We describe below nine projects in four research areas and provide links to the web pages of the associated faculty mentors. We expect that all nine of these projects will be offered to prospective REU participants in 2023.
Mentor: Ron Gilman
Project: Proton Radius Puzzle — no longer available
Description: We are taking data to study the charge distribution of the proton, and its radius. We scatter a mixed beam of muons, electrons, and protons from a hydrogen target. Comparing muon and electron scattering provides a test of lepton universality. Assuming their equivalence, the muons and electrons determine the charge distribution and the radius, and also test higher order theory corrections to the determination. The pions test our ability to understand the strong interaction, Quantum ChromoDynamics, in the regime where it cannot be directly solved by the usual perturbation theory, but can be solved by an approach referred to as effective field theory. We are currently analyzing the initial period of scattering data to develop analysis techniques and software, to understand and calibrate the beam, and to optimize detector performance. We expect to take additional data throughout 2022 - 2023. A student working on this project can get involved in various analysis projects commensurate with their interests. All work will lead to an understanding of subatomic physics techniques as well as a beginning to understanding relativity and quantum mechanics.
Mentor: Amit Lath
Project: Research with the Compact Muon Solenoid Experiment at the Large Hadron Collider— no longer available>
Description: High energy particle physics is an exciting field, filled with many yet-to-be-answered questions about the world around us. The highest energy ever collider in the world, the Large Hadron Collider (LHC), collides protons at a high energy and provides us with the tools to answer some of these questions. State-of-the-art technology used by the Compact Muon Solenoid (CMS) detector at the LHC plays a key role in this effort. The REU student working on this project will have the opportunity to work on a range of possible searches for new particles and new phenomena such as those predicted by supersymmetry in current CMS data, as well as help design innovative new search techniques for the challenging environment of the upcoming High-Luminosity LHC (HL-LHC).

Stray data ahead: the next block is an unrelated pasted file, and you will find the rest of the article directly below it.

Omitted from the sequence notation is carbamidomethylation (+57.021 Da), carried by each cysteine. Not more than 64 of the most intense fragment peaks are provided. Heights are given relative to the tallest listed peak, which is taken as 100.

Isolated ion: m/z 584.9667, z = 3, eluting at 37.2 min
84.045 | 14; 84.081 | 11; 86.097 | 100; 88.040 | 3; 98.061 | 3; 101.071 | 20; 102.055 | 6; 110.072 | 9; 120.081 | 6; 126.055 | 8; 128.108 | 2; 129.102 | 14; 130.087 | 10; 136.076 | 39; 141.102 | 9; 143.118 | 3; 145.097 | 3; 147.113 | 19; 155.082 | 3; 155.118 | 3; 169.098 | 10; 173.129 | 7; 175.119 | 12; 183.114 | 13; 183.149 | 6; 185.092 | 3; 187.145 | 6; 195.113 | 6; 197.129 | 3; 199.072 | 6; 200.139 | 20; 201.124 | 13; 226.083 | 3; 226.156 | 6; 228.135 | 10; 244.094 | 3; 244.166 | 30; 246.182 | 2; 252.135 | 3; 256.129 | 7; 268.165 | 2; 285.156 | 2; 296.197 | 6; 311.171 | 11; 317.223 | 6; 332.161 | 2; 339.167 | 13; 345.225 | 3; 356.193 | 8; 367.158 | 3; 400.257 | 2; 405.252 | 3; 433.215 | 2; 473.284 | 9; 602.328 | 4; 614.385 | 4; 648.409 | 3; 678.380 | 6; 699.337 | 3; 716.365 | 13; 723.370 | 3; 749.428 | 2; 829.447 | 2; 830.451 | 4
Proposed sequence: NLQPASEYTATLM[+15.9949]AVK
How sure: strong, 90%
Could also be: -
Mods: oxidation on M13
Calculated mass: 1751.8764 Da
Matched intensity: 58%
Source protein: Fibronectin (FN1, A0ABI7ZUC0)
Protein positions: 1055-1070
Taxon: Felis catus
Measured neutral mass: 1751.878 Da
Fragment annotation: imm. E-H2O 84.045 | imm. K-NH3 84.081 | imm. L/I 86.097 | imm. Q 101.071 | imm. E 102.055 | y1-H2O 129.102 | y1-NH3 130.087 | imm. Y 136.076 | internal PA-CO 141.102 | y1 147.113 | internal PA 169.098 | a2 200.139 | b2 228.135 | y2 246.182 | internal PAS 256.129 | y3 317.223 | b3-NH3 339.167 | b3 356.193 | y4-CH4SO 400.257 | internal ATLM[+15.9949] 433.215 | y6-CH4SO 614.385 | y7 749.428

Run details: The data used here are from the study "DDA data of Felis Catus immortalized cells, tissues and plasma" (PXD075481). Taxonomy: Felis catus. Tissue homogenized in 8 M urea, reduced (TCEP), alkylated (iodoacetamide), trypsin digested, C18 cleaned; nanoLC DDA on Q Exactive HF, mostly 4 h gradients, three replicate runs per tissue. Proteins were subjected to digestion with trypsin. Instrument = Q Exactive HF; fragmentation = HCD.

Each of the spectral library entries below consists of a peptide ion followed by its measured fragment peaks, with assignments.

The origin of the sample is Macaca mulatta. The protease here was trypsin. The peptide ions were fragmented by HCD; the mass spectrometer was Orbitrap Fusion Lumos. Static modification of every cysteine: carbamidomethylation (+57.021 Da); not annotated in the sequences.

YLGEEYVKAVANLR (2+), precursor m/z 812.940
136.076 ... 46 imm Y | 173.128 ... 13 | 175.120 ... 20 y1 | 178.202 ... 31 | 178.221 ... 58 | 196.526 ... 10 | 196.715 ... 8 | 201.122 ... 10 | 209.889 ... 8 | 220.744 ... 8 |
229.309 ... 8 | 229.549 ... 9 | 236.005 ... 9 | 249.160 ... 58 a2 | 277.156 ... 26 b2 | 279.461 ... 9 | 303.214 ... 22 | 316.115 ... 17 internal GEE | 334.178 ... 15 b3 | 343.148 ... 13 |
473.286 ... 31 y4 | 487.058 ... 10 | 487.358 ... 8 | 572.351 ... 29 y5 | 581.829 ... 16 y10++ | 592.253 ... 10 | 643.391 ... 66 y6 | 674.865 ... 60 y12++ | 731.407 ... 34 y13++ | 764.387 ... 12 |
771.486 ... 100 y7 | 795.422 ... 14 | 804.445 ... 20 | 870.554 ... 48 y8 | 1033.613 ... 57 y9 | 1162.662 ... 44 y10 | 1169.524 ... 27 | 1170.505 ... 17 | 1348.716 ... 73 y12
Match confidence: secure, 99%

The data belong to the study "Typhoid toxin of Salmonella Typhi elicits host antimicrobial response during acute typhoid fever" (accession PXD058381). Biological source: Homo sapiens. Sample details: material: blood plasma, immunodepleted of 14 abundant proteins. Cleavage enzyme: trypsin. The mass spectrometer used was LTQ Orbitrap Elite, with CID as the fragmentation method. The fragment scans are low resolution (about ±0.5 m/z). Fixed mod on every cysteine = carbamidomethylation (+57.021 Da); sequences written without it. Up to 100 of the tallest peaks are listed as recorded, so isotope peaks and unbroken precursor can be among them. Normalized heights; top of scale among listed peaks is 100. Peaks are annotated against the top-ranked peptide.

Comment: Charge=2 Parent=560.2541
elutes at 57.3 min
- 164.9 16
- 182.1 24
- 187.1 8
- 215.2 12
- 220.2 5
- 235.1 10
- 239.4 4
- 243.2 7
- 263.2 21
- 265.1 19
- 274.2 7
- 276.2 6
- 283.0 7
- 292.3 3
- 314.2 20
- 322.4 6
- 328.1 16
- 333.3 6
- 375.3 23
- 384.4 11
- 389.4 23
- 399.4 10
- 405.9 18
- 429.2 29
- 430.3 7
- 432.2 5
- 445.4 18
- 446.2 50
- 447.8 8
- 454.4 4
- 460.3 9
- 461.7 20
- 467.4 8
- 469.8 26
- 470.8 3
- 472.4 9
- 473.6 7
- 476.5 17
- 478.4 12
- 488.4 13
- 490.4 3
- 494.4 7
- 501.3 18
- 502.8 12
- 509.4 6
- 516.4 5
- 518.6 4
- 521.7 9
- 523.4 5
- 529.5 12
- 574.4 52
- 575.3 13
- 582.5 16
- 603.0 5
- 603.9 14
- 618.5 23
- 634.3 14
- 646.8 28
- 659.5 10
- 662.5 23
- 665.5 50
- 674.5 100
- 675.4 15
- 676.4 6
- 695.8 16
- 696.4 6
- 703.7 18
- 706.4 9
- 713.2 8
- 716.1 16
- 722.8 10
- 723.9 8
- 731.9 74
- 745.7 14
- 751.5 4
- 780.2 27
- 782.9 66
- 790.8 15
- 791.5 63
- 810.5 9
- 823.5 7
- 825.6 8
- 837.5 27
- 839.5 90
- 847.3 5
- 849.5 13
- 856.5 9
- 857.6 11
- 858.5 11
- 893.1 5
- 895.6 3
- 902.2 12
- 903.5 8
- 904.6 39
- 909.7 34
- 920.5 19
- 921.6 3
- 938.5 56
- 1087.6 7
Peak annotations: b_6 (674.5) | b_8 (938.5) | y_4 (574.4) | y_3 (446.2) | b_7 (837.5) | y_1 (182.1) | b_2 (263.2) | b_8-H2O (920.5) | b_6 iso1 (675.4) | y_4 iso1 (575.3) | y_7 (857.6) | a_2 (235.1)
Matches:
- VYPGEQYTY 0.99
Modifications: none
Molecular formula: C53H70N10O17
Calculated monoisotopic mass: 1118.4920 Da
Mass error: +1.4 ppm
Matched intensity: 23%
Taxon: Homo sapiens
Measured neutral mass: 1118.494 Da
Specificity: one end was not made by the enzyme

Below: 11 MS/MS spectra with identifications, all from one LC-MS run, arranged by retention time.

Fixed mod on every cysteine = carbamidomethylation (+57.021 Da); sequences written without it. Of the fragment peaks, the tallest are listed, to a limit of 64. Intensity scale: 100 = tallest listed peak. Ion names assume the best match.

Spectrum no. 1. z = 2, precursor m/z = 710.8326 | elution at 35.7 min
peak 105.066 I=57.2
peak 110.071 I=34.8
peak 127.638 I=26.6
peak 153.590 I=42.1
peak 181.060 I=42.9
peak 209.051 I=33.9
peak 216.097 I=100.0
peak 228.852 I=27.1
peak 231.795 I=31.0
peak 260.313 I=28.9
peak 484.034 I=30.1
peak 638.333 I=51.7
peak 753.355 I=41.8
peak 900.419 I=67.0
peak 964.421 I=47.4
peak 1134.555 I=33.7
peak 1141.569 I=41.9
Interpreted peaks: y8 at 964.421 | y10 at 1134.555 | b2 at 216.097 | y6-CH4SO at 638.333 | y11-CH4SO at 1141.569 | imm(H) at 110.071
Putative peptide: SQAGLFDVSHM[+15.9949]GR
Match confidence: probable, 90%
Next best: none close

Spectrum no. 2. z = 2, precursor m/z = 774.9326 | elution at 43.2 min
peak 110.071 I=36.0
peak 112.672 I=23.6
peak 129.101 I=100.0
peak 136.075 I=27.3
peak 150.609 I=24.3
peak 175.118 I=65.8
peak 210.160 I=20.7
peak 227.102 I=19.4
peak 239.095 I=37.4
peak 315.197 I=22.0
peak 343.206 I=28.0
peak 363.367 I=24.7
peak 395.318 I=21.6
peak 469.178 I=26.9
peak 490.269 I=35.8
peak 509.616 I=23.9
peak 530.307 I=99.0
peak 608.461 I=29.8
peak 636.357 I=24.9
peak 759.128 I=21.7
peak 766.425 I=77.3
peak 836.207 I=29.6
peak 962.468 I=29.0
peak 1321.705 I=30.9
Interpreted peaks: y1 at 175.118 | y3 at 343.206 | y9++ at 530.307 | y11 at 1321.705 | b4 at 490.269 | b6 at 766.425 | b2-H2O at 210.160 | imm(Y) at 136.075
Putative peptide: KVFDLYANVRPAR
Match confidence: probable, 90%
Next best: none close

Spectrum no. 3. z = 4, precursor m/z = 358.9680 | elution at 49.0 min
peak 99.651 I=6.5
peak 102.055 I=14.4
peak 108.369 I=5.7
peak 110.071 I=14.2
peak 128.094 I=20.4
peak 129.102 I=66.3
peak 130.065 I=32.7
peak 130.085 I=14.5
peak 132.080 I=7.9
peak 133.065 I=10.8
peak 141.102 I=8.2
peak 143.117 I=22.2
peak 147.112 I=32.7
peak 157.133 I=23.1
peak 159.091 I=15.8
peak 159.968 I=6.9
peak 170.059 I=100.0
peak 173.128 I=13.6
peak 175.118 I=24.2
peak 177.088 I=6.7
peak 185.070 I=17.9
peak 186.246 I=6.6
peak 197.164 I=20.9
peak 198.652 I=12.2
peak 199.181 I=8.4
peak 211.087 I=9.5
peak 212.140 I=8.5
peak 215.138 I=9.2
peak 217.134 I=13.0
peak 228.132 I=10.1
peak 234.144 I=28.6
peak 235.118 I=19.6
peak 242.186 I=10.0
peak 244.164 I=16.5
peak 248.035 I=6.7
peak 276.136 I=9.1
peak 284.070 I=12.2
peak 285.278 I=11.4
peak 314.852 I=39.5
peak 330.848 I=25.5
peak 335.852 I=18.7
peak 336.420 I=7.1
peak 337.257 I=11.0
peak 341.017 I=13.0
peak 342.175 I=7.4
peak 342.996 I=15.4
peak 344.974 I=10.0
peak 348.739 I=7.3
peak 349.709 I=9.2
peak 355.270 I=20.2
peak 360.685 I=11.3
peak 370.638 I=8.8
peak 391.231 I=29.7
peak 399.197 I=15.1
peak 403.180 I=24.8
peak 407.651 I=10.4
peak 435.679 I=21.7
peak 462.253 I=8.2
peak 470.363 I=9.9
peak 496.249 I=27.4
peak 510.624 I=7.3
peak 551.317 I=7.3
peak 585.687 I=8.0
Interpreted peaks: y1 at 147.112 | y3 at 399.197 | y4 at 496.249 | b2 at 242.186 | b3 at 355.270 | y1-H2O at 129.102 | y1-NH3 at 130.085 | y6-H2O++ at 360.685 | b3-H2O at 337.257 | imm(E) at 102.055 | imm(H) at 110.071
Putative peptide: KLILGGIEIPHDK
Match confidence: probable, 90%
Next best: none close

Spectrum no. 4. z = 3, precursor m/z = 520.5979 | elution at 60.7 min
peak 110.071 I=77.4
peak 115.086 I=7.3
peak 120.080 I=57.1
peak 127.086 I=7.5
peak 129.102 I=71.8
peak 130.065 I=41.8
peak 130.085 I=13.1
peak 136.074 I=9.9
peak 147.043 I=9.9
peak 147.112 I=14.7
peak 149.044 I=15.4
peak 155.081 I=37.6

Mentor: Andrew Mastbaum
Project: Accelerator-based neutrino physics — no longer available
Description: Neutrinos are the most abundant massive fundamental particles in our universe, but among the least understood. Measuring neutrino properties expands our knowledge of matter's most fundamental constituents and may help explain the very existence of our matter-filled universe. Our group is involved with an array of experiments using particle accelerator-produced neutrino beams to study the properties of neutrinos and their interactions with other matter, including the upcoming Short-Baseline Neutrino Program hosted at Fermilab and DUNE. A student working on this project will work with simulated data and/or data from detector prototypes to study the capabilities of these upcoming experiments for discerning neutrino interaction models and measuring neutrino oscillations. Students will gain experience with the physics of neutrinos and neutrino detectors as well as data analysis techniques and software tools.